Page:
Last night I decided to have a seat and start reading our assigned homework in twenty-six lies/one truth. I had planned on starting it, maybe reading the first half of the assignment, and then finishing it up the next morning (which, by the way, is this morning that I am currently living in) but, after I started I didn't really want to put it down. I took one break from reading the first half of this book and that was to get food because the dining hall was set to close soon. In short, I really enjoyed the first half of twenty-six lies/one truth. Ben Peek really gets to the cynical, realist core of things in a way that I respect, because he isn't, as many "cynics" are, overly pessimistic. There is a subtle, yet salient, difference between being a pessimist and a cynic. Fortunately, you can easily be a realist and cynic, and apparently a funny bastard in the process, and that is what Peek has done in this book.
To give you a little insight into how much I enjoyed reading these first 13 chapters I'll tell you about how I read them. I sat at my desk, in my dull wooden and metal chair, with my book on my desk before me, and my computer behind that. Eventually, I let my computer go into sleep mode because I had been ignoring it in favor of the book. I sat in my not particularly comfortable chair for about an hour without really moving at all and just ripped through pages and chapters. Many times I read a whole page, or a little entry, over and over a few times because I thought it was funny or provocative and I wanted to remember how he phrased his thought. At some point a couple chapters in, I grabbed the highlighter out of my marking implement and other such thing cup on my desk and began making different types of markings around different pieces that either confused me, made me laugh, or that I just thought were very well-made points.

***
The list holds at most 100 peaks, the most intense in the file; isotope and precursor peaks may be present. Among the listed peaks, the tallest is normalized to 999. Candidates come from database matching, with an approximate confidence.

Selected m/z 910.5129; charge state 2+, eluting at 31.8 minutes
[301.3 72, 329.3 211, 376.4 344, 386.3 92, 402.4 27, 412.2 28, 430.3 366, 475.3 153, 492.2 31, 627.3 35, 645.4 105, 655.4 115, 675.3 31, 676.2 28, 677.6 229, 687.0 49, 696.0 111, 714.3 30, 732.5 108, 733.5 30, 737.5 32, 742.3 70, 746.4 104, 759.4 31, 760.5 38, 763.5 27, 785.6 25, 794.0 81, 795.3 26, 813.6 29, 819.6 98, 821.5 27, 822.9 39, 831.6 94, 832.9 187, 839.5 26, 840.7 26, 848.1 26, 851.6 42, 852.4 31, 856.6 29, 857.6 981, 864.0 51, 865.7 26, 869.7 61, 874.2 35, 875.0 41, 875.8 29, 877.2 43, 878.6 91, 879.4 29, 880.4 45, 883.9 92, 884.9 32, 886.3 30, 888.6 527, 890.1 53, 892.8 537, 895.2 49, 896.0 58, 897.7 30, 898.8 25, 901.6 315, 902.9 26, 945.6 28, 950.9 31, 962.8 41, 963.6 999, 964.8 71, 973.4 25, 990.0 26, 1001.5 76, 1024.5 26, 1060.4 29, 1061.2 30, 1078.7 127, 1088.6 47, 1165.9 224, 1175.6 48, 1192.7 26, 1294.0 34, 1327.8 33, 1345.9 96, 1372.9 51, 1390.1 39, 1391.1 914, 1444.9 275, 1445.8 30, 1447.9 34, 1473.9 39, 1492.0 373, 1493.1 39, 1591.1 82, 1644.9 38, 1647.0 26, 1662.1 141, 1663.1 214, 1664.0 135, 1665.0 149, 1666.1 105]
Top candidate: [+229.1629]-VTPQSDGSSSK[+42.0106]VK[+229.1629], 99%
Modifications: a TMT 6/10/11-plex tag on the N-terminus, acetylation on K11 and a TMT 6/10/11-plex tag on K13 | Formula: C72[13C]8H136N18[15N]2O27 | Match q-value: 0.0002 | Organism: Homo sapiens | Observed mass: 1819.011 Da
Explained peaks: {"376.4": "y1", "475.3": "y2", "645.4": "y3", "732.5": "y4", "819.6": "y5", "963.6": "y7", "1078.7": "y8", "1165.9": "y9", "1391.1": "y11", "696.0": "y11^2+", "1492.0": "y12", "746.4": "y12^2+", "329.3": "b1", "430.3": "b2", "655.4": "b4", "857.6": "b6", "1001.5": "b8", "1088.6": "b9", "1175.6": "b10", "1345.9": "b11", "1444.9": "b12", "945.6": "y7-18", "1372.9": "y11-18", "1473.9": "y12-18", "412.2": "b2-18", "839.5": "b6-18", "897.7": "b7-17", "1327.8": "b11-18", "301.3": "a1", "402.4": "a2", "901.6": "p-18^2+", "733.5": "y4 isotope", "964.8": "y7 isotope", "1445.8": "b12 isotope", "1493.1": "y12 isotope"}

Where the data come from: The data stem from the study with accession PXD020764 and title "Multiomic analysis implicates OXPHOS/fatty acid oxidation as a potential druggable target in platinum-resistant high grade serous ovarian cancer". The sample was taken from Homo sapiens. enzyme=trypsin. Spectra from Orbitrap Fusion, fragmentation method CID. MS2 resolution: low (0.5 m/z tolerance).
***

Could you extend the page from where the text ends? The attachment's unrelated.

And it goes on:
If you decided that you didn't want to read this book, I recommend that you reconsider. It was worth the short amount of time that you have to dedicate to reading it.
Woke this morning and it seemed to me
That every night turns out to be
A little bit more like Bukowski
And yeah, I know he's a pretty good read
But God, who'd want to be
God, who'd want to be such an asshole?
-Isaac Brock, Modest Mouse
How fucking cool is this, hey?
I love educationally forced text. I used to be down on it, but now I've totally converted.